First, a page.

Judging from the dark borders around the image it looks like you printing time is adequate.


    Don Bryant
     
  17. buggy

    buggy Member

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    Don, You are correct. They are polaroid PN55 negatives. You are also correct that they are overexposed. That's why I didn't wash the first negative until 3 or 4 hours later because the print was total white with no image. I thought the neg. was also trash until I looked at it later and saw it had an image so I washed it and gave it a try.

    From everything I've read and from playing around a little in PS with the curve David Fokos uses for his PT/PD prints, I thought you needed to overexpose to get the dense negative. In other words if the print looks washed out and overexposed the negative is probably close to what is needed. I understand that his curve is based on Arches Platine paper, which I am not using, and the PT/PD process, which I am not using, but I have read the types of negatives needed are similiar. I am probably trying to oversimplify my approach too much.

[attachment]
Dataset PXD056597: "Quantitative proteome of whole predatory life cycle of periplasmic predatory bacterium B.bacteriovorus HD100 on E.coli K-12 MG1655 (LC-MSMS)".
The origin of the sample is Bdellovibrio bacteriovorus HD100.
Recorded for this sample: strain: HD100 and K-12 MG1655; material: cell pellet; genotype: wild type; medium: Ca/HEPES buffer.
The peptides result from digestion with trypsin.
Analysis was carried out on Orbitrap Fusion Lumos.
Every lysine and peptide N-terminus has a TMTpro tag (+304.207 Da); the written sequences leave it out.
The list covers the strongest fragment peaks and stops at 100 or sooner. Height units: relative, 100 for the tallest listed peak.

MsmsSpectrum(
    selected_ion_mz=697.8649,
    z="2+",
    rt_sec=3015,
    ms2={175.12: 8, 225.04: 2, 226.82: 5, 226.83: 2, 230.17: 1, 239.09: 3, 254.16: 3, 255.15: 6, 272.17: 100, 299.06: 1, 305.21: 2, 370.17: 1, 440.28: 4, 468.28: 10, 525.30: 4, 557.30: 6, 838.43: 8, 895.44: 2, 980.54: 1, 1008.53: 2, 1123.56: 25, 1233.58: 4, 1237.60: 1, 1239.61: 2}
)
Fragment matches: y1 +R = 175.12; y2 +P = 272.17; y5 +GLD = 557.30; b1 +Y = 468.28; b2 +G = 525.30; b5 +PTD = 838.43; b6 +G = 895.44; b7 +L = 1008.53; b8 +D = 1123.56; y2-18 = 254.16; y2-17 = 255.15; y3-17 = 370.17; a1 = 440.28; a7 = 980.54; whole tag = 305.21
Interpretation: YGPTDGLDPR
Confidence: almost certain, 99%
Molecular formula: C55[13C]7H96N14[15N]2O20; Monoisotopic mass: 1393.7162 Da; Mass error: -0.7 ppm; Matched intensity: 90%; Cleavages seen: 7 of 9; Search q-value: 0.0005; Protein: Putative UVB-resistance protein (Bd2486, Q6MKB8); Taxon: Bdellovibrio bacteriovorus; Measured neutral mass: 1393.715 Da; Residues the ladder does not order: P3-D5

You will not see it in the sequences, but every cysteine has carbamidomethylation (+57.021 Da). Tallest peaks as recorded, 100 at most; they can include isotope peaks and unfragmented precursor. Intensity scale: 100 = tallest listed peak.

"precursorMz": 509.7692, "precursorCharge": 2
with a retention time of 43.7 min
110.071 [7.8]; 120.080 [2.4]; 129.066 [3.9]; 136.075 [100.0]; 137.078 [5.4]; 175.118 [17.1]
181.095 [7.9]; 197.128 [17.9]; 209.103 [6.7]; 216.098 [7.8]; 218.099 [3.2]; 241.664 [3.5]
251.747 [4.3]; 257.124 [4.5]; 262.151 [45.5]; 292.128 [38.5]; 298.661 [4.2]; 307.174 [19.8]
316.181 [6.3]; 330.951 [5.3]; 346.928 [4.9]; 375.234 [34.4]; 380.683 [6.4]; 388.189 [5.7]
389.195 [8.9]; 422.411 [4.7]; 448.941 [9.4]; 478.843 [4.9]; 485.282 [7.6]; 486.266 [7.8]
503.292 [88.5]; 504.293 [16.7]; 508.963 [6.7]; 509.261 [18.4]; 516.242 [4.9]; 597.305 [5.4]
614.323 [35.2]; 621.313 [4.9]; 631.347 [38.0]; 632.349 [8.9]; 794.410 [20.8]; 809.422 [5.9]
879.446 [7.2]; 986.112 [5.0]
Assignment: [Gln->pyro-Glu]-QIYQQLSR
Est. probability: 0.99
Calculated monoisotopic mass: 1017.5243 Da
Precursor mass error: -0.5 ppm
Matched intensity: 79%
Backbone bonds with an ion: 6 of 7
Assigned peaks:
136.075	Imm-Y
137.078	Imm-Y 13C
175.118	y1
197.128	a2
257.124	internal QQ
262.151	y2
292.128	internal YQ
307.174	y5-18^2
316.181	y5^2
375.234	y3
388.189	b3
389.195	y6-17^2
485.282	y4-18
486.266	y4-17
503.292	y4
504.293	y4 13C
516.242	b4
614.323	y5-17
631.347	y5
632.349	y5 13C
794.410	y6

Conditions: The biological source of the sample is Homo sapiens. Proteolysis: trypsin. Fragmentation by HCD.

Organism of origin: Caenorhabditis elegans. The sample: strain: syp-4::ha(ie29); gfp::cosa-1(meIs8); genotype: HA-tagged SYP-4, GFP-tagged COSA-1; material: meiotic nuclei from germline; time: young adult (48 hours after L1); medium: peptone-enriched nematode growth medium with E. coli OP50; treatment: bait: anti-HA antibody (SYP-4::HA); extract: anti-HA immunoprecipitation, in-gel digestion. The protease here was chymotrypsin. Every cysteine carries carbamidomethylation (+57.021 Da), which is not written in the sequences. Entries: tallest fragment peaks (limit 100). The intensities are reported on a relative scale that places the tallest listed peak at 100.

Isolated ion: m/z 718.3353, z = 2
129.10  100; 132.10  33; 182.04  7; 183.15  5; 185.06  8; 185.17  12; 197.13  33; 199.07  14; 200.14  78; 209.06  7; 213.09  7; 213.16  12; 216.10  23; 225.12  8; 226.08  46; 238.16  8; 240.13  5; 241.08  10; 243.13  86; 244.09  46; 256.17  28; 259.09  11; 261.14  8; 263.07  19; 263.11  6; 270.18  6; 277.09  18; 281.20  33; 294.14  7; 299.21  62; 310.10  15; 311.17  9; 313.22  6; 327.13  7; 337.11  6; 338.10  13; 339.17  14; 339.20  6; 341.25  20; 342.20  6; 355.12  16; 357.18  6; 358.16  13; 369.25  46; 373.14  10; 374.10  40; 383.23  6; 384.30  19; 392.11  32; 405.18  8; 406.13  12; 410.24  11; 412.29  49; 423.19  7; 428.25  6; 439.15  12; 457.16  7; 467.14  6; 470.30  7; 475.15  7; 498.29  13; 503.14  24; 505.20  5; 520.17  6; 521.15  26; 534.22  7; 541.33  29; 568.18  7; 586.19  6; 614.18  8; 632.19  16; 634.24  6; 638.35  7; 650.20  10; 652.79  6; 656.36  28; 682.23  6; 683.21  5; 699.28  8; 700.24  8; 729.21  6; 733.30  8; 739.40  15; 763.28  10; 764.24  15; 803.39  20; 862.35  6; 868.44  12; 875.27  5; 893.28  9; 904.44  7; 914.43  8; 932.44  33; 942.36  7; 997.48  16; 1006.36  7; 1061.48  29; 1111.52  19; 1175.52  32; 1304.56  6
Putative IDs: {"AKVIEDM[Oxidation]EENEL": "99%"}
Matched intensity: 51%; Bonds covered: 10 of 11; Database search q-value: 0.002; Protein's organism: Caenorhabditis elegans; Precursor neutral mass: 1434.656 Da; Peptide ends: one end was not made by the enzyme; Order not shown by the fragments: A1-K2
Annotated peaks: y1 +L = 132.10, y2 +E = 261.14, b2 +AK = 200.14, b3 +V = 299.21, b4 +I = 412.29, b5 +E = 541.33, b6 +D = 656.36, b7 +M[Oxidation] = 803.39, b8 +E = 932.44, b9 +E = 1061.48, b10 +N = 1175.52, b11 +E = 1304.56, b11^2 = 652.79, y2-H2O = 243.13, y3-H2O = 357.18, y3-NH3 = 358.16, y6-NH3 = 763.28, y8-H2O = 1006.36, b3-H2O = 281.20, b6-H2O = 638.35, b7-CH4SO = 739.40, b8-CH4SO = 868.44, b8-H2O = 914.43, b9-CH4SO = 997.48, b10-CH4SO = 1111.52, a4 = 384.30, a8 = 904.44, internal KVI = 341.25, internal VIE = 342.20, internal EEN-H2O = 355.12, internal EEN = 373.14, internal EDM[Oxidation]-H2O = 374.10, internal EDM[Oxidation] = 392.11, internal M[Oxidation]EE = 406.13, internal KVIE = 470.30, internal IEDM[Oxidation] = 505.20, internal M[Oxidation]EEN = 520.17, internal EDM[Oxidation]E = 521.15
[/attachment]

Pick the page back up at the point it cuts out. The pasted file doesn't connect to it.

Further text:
I will locate a step wedge and follow your recommendation.

    Again, thanks for your comment!
     
  18. donbga

    donbga Member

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    Two things here. First we do need to over expose the negative relative to the required exposure for silver gelatin prints since alt. process prints typically have a longer toe than silver gelatin does. This causes negatives created for silver gelatin to have very muddy low tones with little seperation in those values. Then we also need to increase development to produce a negative with the appropriate density range for the specific process.